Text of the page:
Viking Data Suggests Life?, Universe Today via NASA's Astrobiology Magazine
"Researchers from universities in Los Angeles, California, Tempe, Arizona and Siena, Italy have published a paper in the International Journal of Aeronautical and Space Sciences (IJASS) citing the results of their work with data obtained by NASA's Viking mission."
Is it Snowing Microbes on Enceladus?, Science.nasa.gov
"There's a tiny moon orbiting beyond Saturn's rings that's full of promise, and maybe -- just maybe -- microbes. In a series of tantalizingly close flybys to the moon, named "Enceladus," NASA's Cassini spacecraft has revealed watery jets erupting from what may be a vast underground sea. These jets, which spew through cracks in the moon's icy shell, could lead back to a habitable zone that is uniquely accessible in all the solar system."
Keith's note:I am a biologist. Back in the day I ran many NASA peer review panels for exobiology research and helped plan NASA's initial astrobiology program. I run astrobiology.com and would absolutely love this story to be true i.e. microbes raining on Enceladus but ... its not true - at least no one has proved it. Dr. Porco's guesses are imaginative and inspired and are not without some strong supporting data but they are just guesses - and Cassini does not have any way to prove that there is anything alive in these plumes. So yes, "let's go back".
NASA Astrophysics Urged To Slim Down, Aviation Week
"The SRC strongly urges the HST to consider all possible avenues, vigorously pursuing ways to accelerate cost reductions without compromising mission safety even if some science is not enabled," the panel cautioned the Hubble team in the April 4 report that included the Kepler extension recommendation. "To keep HST operating while maintaining the overall balance of NASA's astrophysics program, it will be necessary to seek further cost reductions, even at the expense of some observing efficiency."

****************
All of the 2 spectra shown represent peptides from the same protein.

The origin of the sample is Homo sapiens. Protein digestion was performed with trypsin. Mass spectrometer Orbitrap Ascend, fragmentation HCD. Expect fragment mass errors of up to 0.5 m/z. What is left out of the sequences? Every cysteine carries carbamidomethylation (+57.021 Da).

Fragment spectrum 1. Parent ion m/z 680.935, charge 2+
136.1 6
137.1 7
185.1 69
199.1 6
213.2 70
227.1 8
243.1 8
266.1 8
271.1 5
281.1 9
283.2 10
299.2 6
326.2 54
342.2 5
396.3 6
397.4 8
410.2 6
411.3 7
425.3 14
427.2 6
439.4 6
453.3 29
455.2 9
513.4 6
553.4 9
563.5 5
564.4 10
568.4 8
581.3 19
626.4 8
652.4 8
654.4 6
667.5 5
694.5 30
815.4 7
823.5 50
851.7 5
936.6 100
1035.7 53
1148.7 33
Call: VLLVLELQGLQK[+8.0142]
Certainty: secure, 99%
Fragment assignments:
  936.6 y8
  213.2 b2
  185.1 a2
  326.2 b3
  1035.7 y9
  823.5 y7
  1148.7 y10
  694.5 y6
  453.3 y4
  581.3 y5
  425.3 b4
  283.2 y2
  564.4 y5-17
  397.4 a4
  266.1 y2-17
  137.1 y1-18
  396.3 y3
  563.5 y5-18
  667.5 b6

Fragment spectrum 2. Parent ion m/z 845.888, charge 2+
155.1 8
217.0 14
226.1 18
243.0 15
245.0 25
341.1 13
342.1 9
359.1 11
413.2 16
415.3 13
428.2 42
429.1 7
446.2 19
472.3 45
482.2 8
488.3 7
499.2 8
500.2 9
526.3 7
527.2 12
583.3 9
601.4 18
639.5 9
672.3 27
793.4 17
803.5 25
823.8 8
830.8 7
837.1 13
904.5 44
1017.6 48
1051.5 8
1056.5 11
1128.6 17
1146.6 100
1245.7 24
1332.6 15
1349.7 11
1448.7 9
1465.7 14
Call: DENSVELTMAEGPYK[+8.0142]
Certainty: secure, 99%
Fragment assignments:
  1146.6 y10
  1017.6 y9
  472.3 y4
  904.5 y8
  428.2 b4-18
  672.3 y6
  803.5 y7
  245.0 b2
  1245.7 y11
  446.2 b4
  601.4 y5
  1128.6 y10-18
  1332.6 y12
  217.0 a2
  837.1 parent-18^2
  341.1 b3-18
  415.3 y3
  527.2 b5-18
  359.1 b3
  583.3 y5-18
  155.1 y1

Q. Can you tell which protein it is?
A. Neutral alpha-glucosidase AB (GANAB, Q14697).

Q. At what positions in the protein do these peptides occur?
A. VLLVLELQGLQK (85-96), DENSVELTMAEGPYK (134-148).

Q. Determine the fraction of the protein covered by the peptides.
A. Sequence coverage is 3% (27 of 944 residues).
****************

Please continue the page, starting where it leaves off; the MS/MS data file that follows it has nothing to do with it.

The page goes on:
"NASA is extending three missions affiliated with the Jet Propulsion Laboratory in Pasadena, Calif. -- Kepler, the Spitzer Space Telescope and the U.S. portion of the European Space Agency's Planck mission -- as a result of the 2012 Senior Review of Astrophysics Missions. The 2012 NASA Senior Review report, which includes these three missions and six others also being extended, is available at: https://science.nasa.gov/astrophysics/2012-senior-review."
"Consequences include: The personal assumption of research expenses by scientists, the potential loss of students, funding instability or inadequacy for postdocs, undermining funded research, general loss of efficiency in programs and research, a sense of overall lack of support for these foundational programs that underpin our solar system exploration efforts, and the potential loss of scientists from planetary science."